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SIA Smaart Live for Beginners

An earnest attempt to explain SIA Smaart Live concepts and implementation in a fashion easily digested by the beginner.

By Doug Fowler May 1, 2008

A Transforming Experience
Smaart picks the incoming audio off the A/D converter on the computer sound card and then compares the two signals. In order to efficiently manipulate the waveforms a Fast Fourier Transform is employed. Mathematically inclined readers may do a web search and find a wealth of information on this subject. Jean Baptiste Fourier was an eighteenth century French mathematician who discovered a method of converting a waveform or function into sine waves of different frequencies which sum to the original waveform. By doing this, it becomes much easier to manipulate the waveform.

The Fast Fourier Transform is able to take advantage of data which is represented in powers of 2, which of course is ideal for digital computing. In everyday use it is not necessary to understand the mathematics behind Smaart but it is presented as an interesting side note for the average user.

Thus, Smaart is an FFT Analyzer which compares a source (reference) signal to a measurement signal. It is very important to note that Smaart, or any other FFT analyzer, does not care what the source signal is as long as it is random enough to be distinguishable in discreet chunks. This means that FFT analyzers can use music as a reference signal if desired. The logical extension of this is Smaart can be used to measure during a performance, whereas other methods of measurement such as TEF rely on a known source signal to perform measurements.

It’s a Dual Channel FFT Analyzer
Recall that Smaart requires two channels in order to compare one audio signal to another. For now, we will work with the output of a console and a measurement microphone. The console output is the reference channel and the measurement microphone output is the measurement channel. Smaart compares the two in order to yield the transfer function, which displays the difference between the two signals.

So, we need to get two channels of audio into the computer. The simplest way to accomplish this is via the line inputs of the sound card. Note very carefully: not all laptops have line inputs, and those that do often have only mono inputs. A stereo line input is required, unless you choose to get audio into the computer via a USB device or other external hardware. For now we will assume a laptop with a stereo line input. Don’t try to use the microphone input, it is mono and has a difficult time with line level signals.

Why can Smaart use that inexpensive sound card chip found in laptops? Smaart takes the audio from the analog to digital converter at the hardware level and does not rely on the chip to do all the work. Interestingly, almost all laptops use the same chip at the hardware level. Because of this Smaart supports virtually all laptop audio line inputs.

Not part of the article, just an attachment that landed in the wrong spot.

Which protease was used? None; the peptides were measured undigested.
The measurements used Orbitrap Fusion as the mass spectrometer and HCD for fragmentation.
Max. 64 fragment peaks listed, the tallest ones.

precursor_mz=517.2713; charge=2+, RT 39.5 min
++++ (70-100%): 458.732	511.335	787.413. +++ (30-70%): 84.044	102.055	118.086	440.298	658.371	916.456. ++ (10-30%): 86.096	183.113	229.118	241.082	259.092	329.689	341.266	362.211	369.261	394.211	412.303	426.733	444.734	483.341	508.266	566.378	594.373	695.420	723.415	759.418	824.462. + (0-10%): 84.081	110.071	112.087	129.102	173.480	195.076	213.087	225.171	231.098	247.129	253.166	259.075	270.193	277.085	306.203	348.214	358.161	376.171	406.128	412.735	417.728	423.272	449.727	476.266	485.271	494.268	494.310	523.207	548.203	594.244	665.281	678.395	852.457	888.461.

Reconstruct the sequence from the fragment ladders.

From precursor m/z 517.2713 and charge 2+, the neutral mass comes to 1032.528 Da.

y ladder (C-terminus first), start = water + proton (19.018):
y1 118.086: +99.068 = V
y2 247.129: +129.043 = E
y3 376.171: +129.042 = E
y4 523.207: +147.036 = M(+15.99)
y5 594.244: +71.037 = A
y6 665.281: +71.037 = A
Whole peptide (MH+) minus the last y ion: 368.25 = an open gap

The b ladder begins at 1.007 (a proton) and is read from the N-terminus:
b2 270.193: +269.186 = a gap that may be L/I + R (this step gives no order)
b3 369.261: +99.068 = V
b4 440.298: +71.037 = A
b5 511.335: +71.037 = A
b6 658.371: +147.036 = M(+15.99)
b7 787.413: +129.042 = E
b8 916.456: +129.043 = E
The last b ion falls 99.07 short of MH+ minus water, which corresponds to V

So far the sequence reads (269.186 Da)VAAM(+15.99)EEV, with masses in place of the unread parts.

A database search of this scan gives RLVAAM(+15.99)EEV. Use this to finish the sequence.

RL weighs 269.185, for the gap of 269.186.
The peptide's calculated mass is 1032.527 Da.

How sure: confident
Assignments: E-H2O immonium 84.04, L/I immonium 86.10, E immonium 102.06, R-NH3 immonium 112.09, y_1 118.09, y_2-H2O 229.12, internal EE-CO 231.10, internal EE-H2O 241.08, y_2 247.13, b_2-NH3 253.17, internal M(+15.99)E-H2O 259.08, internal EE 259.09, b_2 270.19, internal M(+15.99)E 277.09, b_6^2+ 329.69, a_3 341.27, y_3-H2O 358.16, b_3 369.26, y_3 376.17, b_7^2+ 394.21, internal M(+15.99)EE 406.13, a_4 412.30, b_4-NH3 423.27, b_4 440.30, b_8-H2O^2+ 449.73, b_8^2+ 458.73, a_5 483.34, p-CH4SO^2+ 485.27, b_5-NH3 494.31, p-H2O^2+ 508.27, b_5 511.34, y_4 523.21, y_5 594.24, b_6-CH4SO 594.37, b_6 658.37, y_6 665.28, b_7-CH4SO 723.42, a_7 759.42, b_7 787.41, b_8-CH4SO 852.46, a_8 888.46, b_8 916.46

By convention, Smaart assumes the left channel of the laptop sound card to be the measurement signal and the right channel the reference signal. We need to get audio into the sound card, so let us examine a simple connection scheme using a small mixer:

Simple Interconnect
A simple interconnect scheme for Smaart would involve taking console output and the measurement microphone to a small mixer, which feeds the computer sound card:

In order to “tap” the console output in this example we need a “Y” cable to split the output. There are some issues with this arrangement. Certainly you would not want your console output to “see” the sound card, electronically. Using the measurement mixer solves this problem. In the event one chooses to take console output directly to the sound card without the benefit of the measurement mixer, it is necessary to use an appropriate transformer. Use a measurement mixer of some sort: this is generally agreed upon as the best solution.

Another method which works for larger consoles is to use a matrix output, with the desired channel (house left or right) assigned to the matrix.

The “laundry list”:
1. Take console output (left or right) into a channel of the measurement mixer as your reference channel
2. Send measurement microphone output into another channel of the measurement mixer as your measurement channel
3. Pan the measurement channel left
4. Pan the reference channel right
5. Ensure all channel EQ is flat or bypassed
6. Send the measurement mixer left output to the left channel of the sound card line input
7. Send the measurement mixer right output to the right channel of the sound card line input

Now we have signal properly routed and present at the computer sound card input. The next step is to use the Windows audio mixer to manipulate the sound card line input.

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zolkifli bin sam says

i need a free basic software for eq thank you

Give A. Shit says

Very good information, but why stop there? I’d love a case study where you actually use this in a real life senario.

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